Growing up as the son of one of West Africa’s most renowned photographers, it was never in much doubt what line of work Leonce Raphael Agbodjelou would come to find himself in. Like his dad before him, his focus is putting the spotlight on the everyday people of Benin and its capital, Porto-Novo. He tells Alex Kahl about how he’s carved out his own unique style of photography that stands out in a cultural environment that’s heavily committed to tradition.
Images courtesy of Jack Bell Gallery.
Leonce Raphael Agbodjelou’s dad, Joseph Moise Agbodjelou, learned to take photographs while fighting alongside the French army during World War II. When he returned he became one of the most prominent photographers in West Africa. Growing up, it was watching Joseph work that introduced Leonce to the field.
“Even though we were schoolchildren, we had to be at his side to follow what he was doing. How to adjust the diaphragm, the shutter speed, everything concerning the technical side of shooting,” he says. “At night, we’d watch him as he developed the film, and for the treatments on the photo paper.” Later, Leonce became Joseph’s assistant, and together they would travel to villages to capture the lives of the locals.
Having been surrounded by cameras his whole life, it was an easy decision for Leonce to pursue photography himself. His own photography work is clearly influenced by his dad’s, with highlighting the everyday people of Benin, specifically the capital Porto Novo, clearly the most important thing for both of them.
Leonce’s ongoing series Citizens of Porto-Novo spotlights so many of the personalities in his home city, and he talks about how many of his subjects, especially the younger generation, are caught between traditions and moving forwards. It’s a country steeped in tradition and age-old beliefs, but like any other country, it’s modernizing, if gradually.
Throughout his work, Leonce captures this limbo Benin finds itself in. In some series, he explores the Yoruba tradition of the Egungun; masked, costumed figures used in ceremonies to honor those who have passed away. In many of his portraits, his subjects wear traditional Yoruba dress. Yet, in other works, there’s a distinct feeling of modernity, from the sunglasses on camouflaged figures’ faces to the toned bodybuilders he captured in Musclemen.
Porto Novo and Benin have a complicated past, and with its history of slavery and colonialism, it’s hard not to see the camouflage suits in some of Leonce’s photos as a reference to that. Yet somehow, the way Leonce matches the outfits to the backdrop changes the images, as he makes something beautiful out of a fabric many associate with combat.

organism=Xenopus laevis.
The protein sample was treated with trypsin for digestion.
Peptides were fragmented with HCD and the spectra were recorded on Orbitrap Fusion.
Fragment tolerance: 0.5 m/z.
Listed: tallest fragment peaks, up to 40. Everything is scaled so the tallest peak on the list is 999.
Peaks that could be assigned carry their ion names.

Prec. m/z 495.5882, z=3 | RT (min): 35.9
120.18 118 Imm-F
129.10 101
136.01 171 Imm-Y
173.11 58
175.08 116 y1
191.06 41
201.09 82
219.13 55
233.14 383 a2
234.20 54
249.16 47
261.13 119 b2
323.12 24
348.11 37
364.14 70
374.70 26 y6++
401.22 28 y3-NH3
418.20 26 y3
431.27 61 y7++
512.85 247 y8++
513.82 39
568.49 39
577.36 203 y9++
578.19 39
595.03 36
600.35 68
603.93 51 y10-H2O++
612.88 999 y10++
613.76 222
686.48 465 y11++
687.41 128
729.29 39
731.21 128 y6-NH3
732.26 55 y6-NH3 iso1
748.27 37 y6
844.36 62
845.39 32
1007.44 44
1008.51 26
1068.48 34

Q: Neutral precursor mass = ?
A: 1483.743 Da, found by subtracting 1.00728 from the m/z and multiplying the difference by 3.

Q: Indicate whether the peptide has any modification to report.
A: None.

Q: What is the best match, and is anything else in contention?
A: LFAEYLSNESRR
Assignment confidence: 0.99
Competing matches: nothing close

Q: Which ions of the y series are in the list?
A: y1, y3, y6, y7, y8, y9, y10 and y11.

Whether it’s the perfect symmetry of the men in camouflage blending into their surroundings or the contrast of the Egungun bouncing off the plain houses behind them, backdrops are a key part of the process for Leonce, just as they were for his dad. While working as his assistant, they would create backdrops for photos together using textiles and paint and other materials. “These days, I create my own decors. I match them to the subject,” he says. “Very often my decor does not dominate the subject. I always try to adapt it. A harmonious marriage.”
Joseph formed a studio named France Photo when he returned from the war, and Leonce has followed in his footsteps, opening a training centre named CFP-FPV (Centre de Formation Professionnelle France Photo Video), focused on offering quality photographic training to the apprentice photographers in the city of Porto-Novo and its surroundings. “Very few photographers in Benin do the same work as I do. I am a researcher and an artist, and in general photographers in Benin are making reports or photos of events,” he says. “This is because the training for most photographers here has proved to be incomplete. It’s based on observation and mimicry and doesn’t link theory to practice.”
Leonce is focused on giving back to the Beninese community, something which he already does simply by photographing it so actively. Many Beninese people take photography very seriously. Leonce said in an interview with Ammo that “It is a commonly held belief, and source of fear, in Benin’s culture that a person’s soul lives on, trapped, within the photograph.” This may explain why he and his dad both placed so much importance on capturing the people of Porto-Novo and beyond in such a beautiful way. “I am not a mystic, but an artist who only seeks to give value back to his culture and his country,” he says. “I move forward and I move forward.”